I realize most students are going home this weekend for Thanksgiving, but if you're on campus, goto the game on Saturday vs. #8 Maine. And don't show up an hour late, get there at 7 PM or even 6:45 so you can see the pre-game introductions. Thompson Arena is going to be sold-out for this game, and it's going to look extremely bad if the entire place is packed to the rafters except for empty the student sections.

Rant over, but it greatly disappoints me as a very recent alumnus to see the student attendance regressing rather than improving. Especially when students get in for free.

Monday, November 22, 2004

More football

One play which sums up the season:

Tied 10-10 with 6 minutes to go in the fourth, Dartmouth blocked a Princeton field goal attempt. However, Princeton picked up the loose ball, and after a lateral, ran it in for the decisive touchdown.

This football team deserved better than a 1-9 record. They probably should've been a 3-7 or 4-6 team. One season like that would be a fluke, but this program has been stale for 7-8 years. At that point it comes down to attitude, and eventually you have to look at the coaches. Fair or not, look for a coaching change this offseason. Changing basketball and football coaches in successive years is tough, but the school has proven it can and will support its sporting teams that put forth a watchable effort (see hockey, baseball, lacrosse).

This is a once proud program that still holds more Ivy League Titles (17) than anyone else (Penn and Yale are next with 13 apiece). Hopefully we won't have to go through 20 straight losing seasons like hockey did before they finally start winning again.

Saturday, November 20, 2004

Football Loses, Ends 1-9

Dartmouth's 17-10 loss to Princeton's Tigers this afternoon left the team with a single win on the season, against Brown last weekend. The Indians went 5-5 last season.

As if to highlight the last-place Indians' fate, punter Grant Wagner 'TH broke the team's record for punts in a single season today by booting his 78th kick. Wayne Schlobohm '00 set the previous record of 74 punts in 1998.

Men's Hockey Prevails in OT

In besting Cornell tonight by a score of 2-1, the men's hockey team won its first overtime victory in two years and showed it could bounce back from yesterday's loss. Forward Eric Przepiorka '06 scored with just two minutes left to play, snapping a tie that had endured since the second period. As yesterday, the Indians outshot their opponents, this time by a 31-24 margin.

Another Disappointing Loss

It seems to be the tale of the young season for the men's hockey team. Last night, despite thoroughly dominating the Colgate Raiders, the Indians fell short once again, falling 2-1.

Though Dartmouth outshot Colgate almost two to one, including many high-quality scoring opportunities, some defensive miscues cost the Indians another should've-been win.

The Indians return to action tonight, hoping to regain some traction with a win against #9 Cornell.

Thursday, November 18, 2004

Shocking

The New York Times writes that liberals outnumber conservatives in the academic world. They even cite studies:
One of the studies, a national survey of more than 1,000 academics, shows that Democratic professors outnumber Republicans by at least seven to one in the humanities and social sciences. That ratio is more than twice as lopsided as it was three decades ago, and it seems quite likely to keep increasing, because the younger faculty members are more consistently Democratic than the ones nearing retirement, said Daniel Klein, an associate professor of economics at Santa Clara University and a co-author of the study.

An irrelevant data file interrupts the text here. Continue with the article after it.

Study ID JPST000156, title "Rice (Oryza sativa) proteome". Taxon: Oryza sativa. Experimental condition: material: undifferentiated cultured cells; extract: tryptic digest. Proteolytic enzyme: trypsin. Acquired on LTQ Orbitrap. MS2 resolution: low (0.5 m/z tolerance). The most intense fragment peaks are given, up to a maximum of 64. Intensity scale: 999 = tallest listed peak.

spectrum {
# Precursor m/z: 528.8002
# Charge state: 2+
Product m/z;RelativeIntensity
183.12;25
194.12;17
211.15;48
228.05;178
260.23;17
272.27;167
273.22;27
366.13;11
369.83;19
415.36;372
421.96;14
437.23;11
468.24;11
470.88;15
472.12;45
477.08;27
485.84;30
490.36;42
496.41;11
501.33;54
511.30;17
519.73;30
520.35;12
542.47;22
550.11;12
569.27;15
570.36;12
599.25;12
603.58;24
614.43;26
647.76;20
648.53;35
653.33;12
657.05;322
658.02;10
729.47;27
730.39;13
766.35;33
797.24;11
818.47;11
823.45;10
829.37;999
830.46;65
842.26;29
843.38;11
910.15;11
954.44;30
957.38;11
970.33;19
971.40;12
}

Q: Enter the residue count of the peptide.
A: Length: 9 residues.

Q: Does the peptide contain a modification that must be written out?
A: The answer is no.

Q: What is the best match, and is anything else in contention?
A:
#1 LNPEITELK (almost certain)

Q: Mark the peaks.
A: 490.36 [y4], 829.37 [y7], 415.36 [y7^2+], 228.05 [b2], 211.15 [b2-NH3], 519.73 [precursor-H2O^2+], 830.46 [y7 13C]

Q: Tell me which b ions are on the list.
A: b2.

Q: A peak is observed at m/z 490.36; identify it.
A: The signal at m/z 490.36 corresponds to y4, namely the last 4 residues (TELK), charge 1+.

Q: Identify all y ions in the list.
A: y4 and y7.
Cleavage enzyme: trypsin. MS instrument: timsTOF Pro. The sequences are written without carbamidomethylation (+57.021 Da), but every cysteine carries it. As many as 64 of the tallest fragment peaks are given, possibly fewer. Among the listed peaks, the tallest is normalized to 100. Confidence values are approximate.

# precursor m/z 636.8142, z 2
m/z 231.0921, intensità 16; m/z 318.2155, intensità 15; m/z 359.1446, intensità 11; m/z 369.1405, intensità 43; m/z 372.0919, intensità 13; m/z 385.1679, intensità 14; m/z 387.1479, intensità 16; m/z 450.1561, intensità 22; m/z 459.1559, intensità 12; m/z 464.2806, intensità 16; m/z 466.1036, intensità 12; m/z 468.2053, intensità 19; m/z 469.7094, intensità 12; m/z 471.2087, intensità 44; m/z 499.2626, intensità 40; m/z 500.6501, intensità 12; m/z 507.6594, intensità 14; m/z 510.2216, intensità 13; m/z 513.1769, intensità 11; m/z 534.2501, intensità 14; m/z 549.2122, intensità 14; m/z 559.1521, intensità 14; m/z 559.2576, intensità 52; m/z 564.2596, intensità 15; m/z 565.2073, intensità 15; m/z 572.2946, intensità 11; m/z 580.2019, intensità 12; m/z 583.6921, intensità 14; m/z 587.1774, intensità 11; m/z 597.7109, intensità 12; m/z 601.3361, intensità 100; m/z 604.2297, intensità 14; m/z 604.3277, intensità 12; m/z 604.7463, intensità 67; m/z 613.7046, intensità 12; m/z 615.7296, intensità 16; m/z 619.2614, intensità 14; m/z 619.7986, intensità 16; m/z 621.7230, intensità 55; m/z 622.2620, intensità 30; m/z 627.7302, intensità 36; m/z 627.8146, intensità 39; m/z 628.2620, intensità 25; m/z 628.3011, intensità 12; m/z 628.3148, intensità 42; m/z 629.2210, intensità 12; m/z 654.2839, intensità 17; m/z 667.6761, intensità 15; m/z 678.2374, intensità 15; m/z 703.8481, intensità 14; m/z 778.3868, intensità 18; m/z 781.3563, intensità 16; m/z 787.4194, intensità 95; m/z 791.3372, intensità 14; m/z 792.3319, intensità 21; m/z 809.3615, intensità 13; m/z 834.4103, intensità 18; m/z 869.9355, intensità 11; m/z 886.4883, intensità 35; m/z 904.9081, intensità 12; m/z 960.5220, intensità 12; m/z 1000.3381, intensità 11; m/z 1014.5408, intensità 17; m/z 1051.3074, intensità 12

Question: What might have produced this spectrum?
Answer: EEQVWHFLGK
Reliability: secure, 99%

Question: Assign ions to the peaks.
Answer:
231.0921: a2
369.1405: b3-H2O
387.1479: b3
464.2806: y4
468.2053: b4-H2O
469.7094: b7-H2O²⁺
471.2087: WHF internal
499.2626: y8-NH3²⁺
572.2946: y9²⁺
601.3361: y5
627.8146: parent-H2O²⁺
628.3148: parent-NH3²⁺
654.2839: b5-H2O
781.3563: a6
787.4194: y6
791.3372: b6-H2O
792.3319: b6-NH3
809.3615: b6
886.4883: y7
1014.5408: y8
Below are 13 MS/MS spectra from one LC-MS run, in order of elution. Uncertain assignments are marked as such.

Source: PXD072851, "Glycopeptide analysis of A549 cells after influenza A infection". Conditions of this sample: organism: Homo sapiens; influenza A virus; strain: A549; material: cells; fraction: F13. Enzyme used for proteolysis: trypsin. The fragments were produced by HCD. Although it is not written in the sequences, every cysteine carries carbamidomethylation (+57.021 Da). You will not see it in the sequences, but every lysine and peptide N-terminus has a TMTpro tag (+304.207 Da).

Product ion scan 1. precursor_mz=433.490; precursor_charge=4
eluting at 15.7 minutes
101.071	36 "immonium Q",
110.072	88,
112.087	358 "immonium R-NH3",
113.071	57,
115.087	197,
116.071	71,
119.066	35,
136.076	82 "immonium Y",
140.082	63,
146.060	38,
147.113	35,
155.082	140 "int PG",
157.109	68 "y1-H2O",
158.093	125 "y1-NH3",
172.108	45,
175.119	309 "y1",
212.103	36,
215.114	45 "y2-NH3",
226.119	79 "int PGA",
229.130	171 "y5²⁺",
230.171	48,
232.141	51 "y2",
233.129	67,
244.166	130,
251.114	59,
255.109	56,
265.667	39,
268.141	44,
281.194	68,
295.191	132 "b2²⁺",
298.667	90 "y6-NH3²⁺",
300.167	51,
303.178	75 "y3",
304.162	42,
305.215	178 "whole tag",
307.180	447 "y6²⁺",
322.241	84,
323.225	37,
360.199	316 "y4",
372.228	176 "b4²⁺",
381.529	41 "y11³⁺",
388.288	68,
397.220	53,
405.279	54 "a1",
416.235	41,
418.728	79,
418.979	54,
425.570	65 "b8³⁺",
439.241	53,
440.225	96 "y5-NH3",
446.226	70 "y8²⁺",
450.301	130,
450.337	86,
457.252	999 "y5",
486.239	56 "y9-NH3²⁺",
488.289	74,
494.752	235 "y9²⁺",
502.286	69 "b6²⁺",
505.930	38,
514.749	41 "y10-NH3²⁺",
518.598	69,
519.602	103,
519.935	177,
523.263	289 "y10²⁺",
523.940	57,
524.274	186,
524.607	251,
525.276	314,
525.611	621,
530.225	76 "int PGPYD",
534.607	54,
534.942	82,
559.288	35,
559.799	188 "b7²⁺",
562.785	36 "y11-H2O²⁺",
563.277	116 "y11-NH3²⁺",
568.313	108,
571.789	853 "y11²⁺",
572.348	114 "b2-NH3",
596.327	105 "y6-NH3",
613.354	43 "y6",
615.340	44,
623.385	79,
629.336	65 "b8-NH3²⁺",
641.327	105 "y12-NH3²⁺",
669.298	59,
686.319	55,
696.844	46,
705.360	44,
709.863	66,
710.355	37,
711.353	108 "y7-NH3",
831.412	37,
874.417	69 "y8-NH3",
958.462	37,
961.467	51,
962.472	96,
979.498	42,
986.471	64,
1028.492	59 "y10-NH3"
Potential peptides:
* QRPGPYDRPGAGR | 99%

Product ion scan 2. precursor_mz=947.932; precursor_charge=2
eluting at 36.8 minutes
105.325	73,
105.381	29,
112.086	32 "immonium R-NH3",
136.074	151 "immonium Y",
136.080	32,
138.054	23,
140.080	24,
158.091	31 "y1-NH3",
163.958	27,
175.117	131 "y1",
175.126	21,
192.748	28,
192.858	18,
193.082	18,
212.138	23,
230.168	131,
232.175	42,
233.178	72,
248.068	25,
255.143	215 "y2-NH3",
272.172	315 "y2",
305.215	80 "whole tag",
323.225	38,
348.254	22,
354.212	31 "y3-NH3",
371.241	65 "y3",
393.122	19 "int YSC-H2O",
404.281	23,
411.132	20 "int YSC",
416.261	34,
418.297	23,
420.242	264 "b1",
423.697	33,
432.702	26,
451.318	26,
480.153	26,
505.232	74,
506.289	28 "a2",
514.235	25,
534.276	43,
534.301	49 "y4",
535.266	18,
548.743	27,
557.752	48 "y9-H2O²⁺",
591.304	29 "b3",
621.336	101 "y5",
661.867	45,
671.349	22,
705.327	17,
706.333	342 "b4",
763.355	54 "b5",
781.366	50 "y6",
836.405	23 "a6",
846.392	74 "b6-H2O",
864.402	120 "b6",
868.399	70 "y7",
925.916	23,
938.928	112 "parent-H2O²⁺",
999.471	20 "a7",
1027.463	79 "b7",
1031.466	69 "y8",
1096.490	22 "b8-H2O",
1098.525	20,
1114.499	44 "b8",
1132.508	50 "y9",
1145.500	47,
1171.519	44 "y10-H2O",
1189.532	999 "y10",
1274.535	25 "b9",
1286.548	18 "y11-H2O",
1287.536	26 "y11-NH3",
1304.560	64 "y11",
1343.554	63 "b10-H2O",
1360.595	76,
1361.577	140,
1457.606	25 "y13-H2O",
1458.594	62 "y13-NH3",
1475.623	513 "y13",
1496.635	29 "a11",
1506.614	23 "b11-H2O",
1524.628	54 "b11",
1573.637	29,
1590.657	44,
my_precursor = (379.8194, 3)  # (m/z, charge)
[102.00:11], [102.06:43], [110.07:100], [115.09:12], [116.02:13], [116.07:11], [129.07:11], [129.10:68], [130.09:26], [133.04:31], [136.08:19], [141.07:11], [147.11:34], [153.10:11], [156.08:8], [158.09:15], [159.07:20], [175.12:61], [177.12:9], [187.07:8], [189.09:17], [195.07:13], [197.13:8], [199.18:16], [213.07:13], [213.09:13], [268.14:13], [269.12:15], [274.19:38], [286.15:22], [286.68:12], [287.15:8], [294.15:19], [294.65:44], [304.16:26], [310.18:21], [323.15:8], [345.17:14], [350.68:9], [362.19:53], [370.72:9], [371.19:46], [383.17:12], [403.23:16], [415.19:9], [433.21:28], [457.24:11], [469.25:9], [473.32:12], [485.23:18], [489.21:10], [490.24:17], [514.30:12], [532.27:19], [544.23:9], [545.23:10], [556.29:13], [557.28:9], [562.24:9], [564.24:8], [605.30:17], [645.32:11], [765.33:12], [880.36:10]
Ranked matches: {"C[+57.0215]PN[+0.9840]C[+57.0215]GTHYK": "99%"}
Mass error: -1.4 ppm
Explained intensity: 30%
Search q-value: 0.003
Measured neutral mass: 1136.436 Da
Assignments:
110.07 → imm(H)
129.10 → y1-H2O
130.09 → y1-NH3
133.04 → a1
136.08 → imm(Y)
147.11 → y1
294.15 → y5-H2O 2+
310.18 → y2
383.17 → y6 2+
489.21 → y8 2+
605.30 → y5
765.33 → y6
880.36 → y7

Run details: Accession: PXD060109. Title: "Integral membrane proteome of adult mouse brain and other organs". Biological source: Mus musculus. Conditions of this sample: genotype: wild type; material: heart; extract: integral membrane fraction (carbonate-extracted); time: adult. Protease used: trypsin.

As James Taranto would ask, "what would we do without studies?"

Update: That is indeed what Taranto wrote.

Derrida Is Dead -- Long Live Derrida!

Confusion abounds -- appropriately.

Linsalata: Behind the Mallet

The Daily Dartmouth sat down with Reviewer and Croquet League President Daniel Linsalata '07 to discuss "why croquet is an unmatched exercise in athleticism and mental fortitude." The article is accompanied by a photograph demonstrating Mr. Linsalata's distinctive style of dress.

College Set to Expand Campus

Dartmouth is continuing its northward expansion with the pending construction of a 342-bed dormitory cluster north of Maynard Street and an as-yet-unapproved dormitory to house 162 students on Tuck Mall. While administrators often speak of these dormitories as "the end of the housing crunch," the new rooms, when completed in 2006, may simply alleviate overcrowding in existing dormitories.

Some Greek members worriedly speculate that the construction could spell the end of the fraternity system, which houses approximately 500 students. Were the off-campus Greek facilities not needed to provide rooms to all students, they fear, the College could act with greater impunity to prohibit student residence in their own houses.

Administrators promise that the dormitories will not resemble the sterile "creative loner" housing in the East Wheelock cluster. Dean of Residential Life Marty Redman told the Student Assembly that residents could get "down and dirty" in special recreation rooms. Who knows? Those party rooms might be as fun as Fuel.

Wednesday, November 10, 2004

Groupthink in Academia? Nah

The Chronicle of Higher Education features an article in its latest issue that examines the very real leftward slant of university faculty. The author, Emory professor Mark Bauerliein, explains that liberals have created a fantasy world for themselves in which academic thought is liberal thought.
The problem is that the simple trappings of deliberation make academics think that they've reached an opinion through reasoned debate —�instead of, in part, through an irrational social dynamic.


He proposes that liberal academics—who are by far the majority—should seek to introduce true discussion by using materials they don't necessarily agree with. Bauerliein actually proposes something radical for academia: that "thickets of leftists critique" actually foster very little in the way of debate.

Monday, November 08, 2004

Jessiman Done for Season (Updated 11/11)

Update 11/11: Jessiman will undergo season-ending surgery on his ankle on Friday, according to the NY Post. Huge loss for a hockey team that is already struggling just 4 games into the season, and now the question becomes does Jessiman come back for his senior year.